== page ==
The University of Toledo (UT) Government Association in Toledo, Ohio, put the cap on allowing concealed firearms on campus before the students could even formally state their pro or con argument.
The Government Association held a “secret vote” Feb. 5 to veto the right to bear concealed weapons on campus, even though 54 percent of the 5,000 students polled approved the measure.
The UT College Republicans organization was up in arms, per se, about the Government Association’s rash decision.
“When the results of the [campus] survey showed that the students were on the side of freedom and supported concealed carry on campus,” UT College Republicans chairman Patrick Richardson said, “the student senate decided to ignore their own survey and vote down the resolution.”
Carrying a weapon on college campuses in Ohio is illegal, even if individuals have a conceal-carry weapon permit, according to the Toledo Free Press.
Many UT College Republicans walked around campus February 4-7 with empty gun holsters handing out literature about the gun control issues, the Toledo Free Press also reported.
“There’s a lot of the student body who doesn’t know much about the issue,” Scott Mazzola, president of the UT College Republicans said, according to the Toledo Free Press. “We want to get them to think, do the research, get them to see that guns can keep you safer when they’re in the hands of someone who knows how to use them.”
Sam Bain, State Chairman of Ohio College Republicans, sees this discrimination at UT as an opportunity to discuss the current negotiations within the federal government, as well.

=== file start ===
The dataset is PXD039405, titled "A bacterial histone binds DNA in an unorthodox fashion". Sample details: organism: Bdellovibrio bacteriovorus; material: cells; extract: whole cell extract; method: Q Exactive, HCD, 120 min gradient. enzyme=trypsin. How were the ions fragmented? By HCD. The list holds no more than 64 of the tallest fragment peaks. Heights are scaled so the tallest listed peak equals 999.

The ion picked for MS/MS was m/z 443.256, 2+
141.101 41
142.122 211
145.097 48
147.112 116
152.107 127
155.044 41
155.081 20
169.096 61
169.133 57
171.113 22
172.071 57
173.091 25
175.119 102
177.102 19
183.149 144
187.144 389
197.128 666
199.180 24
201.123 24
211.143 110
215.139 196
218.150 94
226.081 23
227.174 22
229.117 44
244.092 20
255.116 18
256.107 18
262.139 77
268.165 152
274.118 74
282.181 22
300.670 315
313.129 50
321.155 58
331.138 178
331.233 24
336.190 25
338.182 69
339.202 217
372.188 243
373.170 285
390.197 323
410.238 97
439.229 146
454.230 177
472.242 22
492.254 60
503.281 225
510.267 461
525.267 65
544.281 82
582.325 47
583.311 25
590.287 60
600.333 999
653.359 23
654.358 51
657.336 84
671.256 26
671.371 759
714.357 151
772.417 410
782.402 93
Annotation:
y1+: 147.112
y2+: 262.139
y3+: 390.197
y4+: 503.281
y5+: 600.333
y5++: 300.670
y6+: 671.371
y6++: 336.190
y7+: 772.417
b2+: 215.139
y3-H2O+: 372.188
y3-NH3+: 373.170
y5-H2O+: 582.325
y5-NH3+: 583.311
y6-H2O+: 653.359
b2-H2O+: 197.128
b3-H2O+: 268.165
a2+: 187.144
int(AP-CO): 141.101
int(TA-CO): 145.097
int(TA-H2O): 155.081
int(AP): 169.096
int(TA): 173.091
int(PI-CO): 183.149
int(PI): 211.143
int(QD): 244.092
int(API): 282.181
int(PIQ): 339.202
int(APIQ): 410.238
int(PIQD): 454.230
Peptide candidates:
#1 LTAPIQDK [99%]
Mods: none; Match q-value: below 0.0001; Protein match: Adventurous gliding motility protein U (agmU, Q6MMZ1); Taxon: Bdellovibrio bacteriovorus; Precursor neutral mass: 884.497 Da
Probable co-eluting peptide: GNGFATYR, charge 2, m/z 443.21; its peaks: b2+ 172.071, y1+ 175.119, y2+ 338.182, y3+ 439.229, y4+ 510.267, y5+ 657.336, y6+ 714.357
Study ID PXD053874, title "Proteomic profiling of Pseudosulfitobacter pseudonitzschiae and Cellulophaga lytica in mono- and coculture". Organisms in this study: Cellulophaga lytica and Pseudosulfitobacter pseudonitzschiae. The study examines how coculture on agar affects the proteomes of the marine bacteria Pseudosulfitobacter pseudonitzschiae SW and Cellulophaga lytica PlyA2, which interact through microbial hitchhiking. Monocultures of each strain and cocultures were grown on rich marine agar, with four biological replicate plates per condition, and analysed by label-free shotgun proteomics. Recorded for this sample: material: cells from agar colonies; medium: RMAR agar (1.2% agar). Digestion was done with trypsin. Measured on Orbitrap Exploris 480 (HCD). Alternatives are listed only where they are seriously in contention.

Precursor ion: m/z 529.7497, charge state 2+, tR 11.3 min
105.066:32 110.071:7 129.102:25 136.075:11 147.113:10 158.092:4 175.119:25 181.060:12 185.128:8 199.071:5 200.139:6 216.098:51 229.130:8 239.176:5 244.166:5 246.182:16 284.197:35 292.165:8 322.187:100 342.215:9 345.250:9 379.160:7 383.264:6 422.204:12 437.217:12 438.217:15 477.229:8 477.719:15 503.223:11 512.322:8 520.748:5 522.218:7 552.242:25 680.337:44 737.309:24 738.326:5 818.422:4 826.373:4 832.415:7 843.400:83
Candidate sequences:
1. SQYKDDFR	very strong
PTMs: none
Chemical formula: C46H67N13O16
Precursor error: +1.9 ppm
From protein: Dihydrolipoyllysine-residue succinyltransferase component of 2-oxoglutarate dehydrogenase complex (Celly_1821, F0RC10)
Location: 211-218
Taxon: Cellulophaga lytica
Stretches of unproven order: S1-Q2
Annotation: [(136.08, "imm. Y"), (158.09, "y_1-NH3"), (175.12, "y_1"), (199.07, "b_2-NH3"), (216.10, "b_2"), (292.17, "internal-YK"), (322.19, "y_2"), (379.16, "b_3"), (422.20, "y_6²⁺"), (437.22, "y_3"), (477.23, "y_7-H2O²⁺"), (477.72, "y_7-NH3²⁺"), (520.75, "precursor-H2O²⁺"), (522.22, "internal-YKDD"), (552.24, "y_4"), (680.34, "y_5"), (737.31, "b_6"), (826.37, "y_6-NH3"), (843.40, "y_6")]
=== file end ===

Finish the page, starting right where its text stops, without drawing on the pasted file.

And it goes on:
“The Student Government… at UT seems to be following the lead of Congress by turning a blind eye to the will of the people,” Bain said, according to Breitbart. “They may have succeeded [in their goal], but… at the cost of sacrificing the safety of the entire student body.”
President Barack Obama did not specifically mention concealed weapons and violence on college campuses during the State of the Union Tuesday night, but he did give a clear direction that he doesn’t want guns near our children.
“Overwhelming majorities of Americans — Americans who believe in the Second Amendment — have come together around commonsense reform, like background checks that will make it harder for criminals to get their hands on a gun,” he said. “If you [in Congress] want to vote no, that’s your choice. But these proposals deserve a vote, because in the two months since Newtown, more than a thousand birthdays, graduations, anniversaries have been stolen from our lives by a bullet from a gun.”